As an example, note Philippians 4:18.  The Philippians had sent Paul support during his imprisonment, conveyed to him via Epaphroditus.  So, here Paul first says that he received what the Philippians sent para Epaphroditou (that is, handed to Paul directly by Epaphroditus).  But then, probably because Paul wished to emphasize the direct relationship between himself and the Philippians, he refers to “ta par’ hymon” (“the things/gifts from you”).  The latter expression seems intended to emphasize that the Philippians had sent the gifts to him personally.  Similarly, in Acts 28:22, the Roman Jews say that they’ve received reports from others, but they want to hear from Paul first-hand:  para sou akousai.

So, in 1 Cor 11:23, if Paul had wished to emphasize that what follows came directly from Jesus (e.g., in a vision experience), one would expect him to have stated that it came “para tou Kyriou“.  (See textual note below.)  That, instead, he refers to the following account as “apo tou kyriou” here suggests that he meant only to indicate the origin of the material, not its immediate means by which he received it.  So, it is dubious to treat vv. 23-25 as material that derived from some spiritual audition of the risen Christ.

Notes:

–On Koine prepositions and NT usage, see, e.g., C. F. D. Moule, An Idiom Book of New Testament Greek (Cambridge: Cambridge University Press, 1963)

–On Paul’s use of traditional material, Anders Eriksson, Traditions As Rhetorical Proof: Pauline Argumentation in 1 Corinthians, Coniectanea Biblica, New Testament Series 29 (Stockholm: Almqvist & Wiksell, 1998).

–Textual note:  Though the likely original reading in 1 Cor 11:23 is “apo tou Kyriou”, there are textual variants suggesting that ancient readers, too, sought to grasp the precise sense of Paul’s statement.  Codex Bezae and some Latin witnesses have para Kyriou (perhaps suggesting a more direct reception of the tradition) and some other witnesses have “apo Theou” (“from God”,  ascribing more a divine origin).

–In another interesting statement, note Galatians 2:6, where Paul emphasizes that the Jerusalem leaders didn’t lay on him any obligation in his visit.  He starts a somewhat fractured sentence with the phrase “apo de ton dokounton einai ti” (literally, “from those regarded as something”), the use of apo here appropriate to his denying that the character of his mission derives from them.

Texts and Historical Context

Some readers have asked for guidance on what texts are relevant as historical context for the NT, Jesus and Christian origins, and what editions or scholarly works on them there are.  The list is considerable, so here is a handy resource:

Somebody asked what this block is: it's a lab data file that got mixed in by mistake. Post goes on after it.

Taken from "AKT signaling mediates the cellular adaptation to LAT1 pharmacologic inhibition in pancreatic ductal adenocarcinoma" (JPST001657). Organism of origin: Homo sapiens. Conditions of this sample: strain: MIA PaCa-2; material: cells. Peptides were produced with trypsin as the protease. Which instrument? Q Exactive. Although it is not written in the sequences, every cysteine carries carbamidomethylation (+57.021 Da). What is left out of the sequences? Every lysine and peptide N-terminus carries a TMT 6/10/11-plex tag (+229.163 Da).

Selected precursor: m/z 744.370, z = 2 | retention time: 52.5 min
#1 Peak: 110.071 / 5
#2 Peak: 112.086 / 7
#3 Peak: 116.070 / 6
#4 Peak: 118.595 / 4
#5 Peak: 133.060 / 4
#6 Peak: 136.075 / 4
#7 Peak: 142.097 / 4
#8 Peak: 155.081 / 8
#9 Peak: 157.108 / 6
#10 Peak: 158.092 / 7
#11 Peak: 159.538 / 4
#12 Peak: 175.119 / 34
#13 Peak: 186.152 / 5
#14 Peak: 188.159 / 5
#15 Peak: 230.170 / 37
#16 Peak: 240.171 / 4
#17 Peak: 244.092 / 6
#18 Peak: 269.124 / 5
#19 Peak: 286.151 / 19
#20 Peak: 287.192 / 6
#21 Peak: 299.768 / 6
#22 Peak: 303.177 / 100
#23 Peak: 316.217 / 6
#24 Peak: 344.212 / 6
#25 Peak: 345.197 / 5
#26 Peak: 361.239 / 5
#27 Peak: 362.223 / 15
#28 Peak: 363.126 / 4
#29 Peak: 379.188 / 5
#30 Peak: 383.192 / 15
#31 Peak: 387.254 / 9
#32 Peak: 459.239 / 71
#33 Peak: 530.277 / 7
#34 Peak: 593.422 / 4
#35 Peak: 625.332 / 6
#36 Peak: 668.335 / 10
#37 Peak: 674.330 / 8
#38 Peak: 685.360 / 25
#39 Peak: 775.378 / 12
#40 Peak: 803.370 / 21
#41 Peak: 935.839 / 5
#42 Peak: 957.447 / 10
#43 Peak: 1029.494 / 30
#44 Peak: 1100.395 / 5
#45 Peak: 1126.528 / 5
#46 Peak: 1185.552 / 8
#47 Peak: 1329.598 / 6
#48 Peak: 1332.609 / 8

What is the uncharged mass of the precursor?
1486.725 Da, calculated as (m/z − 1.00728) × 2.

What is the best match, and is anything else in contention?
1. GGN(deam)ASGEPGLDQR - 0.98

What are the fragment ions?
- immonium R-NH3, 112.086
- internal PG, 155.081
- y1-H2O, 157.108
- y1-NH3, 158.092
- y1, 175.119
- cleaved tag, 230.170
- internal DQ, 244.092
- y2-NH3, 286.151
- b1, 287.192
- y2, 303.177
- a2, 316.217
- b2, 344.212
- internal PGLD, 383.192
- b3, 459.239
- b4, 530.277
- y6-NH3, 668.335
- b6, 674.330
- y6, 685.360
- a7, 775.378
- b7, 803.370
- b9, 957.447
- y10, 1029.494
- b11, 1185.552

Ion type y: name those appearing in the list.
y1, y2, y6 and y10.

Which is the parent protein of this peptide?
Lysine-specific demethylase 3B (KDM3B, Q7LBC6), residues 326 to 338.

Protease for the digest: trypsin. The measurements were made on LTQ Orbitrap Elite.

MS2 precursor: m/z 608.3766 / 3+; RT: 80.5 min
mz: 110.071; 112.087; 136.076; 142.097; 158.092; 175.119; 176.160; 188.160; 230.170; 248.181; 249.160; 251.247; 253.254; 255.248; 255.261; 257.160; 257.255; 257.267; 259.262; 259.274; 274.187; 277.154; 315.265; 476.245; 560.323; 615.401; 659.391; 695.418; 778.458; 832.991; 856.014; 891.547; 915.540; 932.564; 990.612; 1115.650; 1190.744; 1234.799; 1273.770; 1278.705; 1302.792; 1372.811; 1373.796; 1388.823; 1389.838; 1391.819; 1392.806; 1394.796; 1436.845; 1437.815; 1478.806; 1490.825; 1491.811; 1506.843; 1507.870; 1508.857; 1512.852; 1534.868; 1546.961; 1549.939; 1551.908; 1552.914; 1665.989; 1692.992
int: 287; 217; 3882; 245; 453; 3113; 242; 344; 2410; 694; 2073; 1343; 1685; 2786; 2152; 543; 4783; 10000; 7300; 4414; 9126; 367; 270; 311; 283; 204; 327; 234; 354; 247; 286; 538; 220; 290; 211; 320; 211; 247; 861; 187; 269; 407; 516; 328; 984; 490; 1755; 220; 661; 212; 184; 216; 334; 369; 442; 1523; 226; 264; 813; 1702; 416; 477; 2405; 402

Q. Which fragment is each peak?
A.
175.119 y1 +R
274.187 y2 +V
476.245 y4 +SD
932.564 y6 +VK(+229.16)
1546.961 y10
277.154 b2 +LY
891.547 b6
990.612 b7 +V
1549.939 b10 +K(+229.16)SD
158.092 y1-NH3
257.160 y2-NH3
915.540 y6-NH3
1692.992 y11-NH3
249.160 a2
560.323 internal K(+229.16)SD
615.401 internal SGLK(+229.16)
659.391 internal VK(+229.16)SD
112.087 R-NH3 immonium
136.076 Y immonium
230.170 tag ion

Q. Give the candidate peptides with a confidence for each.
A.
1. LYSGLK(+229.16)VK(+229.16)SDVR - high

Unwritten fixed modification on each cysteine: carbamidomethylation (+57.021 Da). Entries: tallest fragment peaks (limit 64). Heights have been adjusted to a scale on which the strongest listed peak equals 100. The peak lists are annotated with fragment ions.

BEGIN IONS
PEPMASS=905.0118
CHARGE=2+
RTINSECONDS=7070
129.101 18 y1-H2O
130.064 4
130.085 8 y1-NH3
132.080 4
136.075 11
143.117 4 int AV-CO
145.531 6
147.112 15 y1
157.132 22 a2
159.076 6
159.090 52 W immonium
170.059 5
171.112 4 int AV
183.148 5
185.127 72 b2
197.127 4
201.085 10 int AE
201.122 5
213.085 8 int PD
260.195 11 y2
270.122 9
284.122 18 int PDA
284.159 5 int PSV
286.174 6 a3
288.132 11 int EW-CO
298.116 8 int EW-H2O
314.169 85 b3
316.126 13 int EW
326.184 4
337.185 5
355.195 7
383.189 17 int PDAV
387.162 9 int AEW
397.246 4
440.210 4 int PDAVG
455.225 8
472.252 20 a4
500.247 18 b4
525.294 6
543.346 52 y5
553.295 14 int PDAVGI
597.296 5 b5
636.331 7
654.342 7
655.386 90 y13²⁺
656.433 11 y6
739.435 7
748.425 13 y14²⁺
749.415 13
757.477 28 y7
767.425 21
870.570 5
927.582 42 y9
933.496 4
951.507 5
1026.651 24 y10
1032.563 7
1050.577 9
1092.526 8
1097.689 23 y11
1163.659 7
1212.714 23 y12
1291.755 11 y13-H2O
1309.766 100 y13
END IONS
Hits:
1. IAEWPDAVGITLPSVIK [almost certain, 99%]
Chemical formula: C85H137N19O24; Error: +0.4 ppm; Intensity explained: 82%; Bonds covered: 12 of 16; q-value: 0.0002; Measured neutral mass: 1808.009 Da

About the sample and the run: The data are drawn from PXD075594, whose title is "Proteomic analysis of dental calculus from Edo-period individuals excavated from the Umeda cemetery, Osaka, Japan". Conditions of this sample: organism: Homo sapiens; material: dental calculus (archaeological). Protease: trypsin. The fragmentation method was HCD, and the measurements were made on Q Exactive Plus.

Craig A. Evans, Ancient Texts for New Testament Studies:  A Guide to the Background Literature (original edition: Peabody, MA:  Hendrickson, 2005; updated/revised edition, Grand Rapids:  Baker, 2012).  The publisher’s page on the more recent edition here.

The texts include “Old Testament Apocrypha and Pseudepigrapha, the “Dead Sea Scrolls,” “Versions of the Old Testament” , Philo and Josephus, Targums, Rabbinic literature, early Christian apocrypha and pseudepigrapha, early church “Fathers”, gnostic texts, and “other writings” (including pagan texts, Corpus Hermeticum, Samaritian texts, and others.

Under each section there is an introduction, and bibliographies of editions, translations and scholarly works.

Philo of Alexandria

The prolific Jewish writer of the early first century CE, Philo of Alexandria has come up in recent discussion.  His substantial body of works ranges over a number of matters, and exhibit different approaches:  sometimes apologetical, sometimes allegorizing, and sometimes philosophical.  His writings were preserved by ancient Christians, and he was rejected by ancient Jews in the centuries after his death (and the latter may well have been connected to the former).  He’s most often cited in studies of early Christianity for his middle-Platonist views, especially his rather flexible use of the “Logos” term and category.    Here are just a few helpful publications.  One might start with Sandmel, or with the more recent multi-author introduction edited by Seland:  Reading Philo:  A Handbook to Philo of Alexandria  (Eerdmans, 2014), publisher’s catalogue entry here.

 

Ronald Cox, By This Same Word: Creation and Salvation in Hellenistic Judaism and Early Christianity, BZNW, no. 145 (Berlin: de Gruyter, 2007).

D. T. Runia, “God and Man in Philo of Alexandria,” Journal of Theological Studies 39 (1988): 48-75.

Samuel Sandmel, Philo of Alexandria (New York: Oxford University Press, 1979)

And for those who can read German as well as English, this multi-author collection:

Philo und das Neue Testament, ed. Roland Deines & Karl-Wilhelm Niebuhr (WUNT 172.  Tuebingen:  Mohr Siebeck, 2004).

 

Holiday Deals for Kindle-books Readers

A reader alerted me that Eerdmans has Kindle editions of three of my books on a special holiday price (till 2 January):  At the Origins of Christian Worship ($3.83); How on Earth Did Jesus Become a God? ($3.59);  and Lord Jesus Christ:  Devotion to Jesus in Earliest Christianity ($5.98).  So, I shamelessly flog them here!

 

P.S.  Here’s quick link to Amazon:  here.

 

Gee, Dr. Carrier, You’re Really Upset!

If you want to read a blogger going ape-shit, troll through Richard Carrier’s recent belligerent, intemperate response (here) to my posting in which I showed that his three claims that supposedly corroborate his “mythical Jesus” view are all incorrect.  It’s really quite amusing, or maybe sad.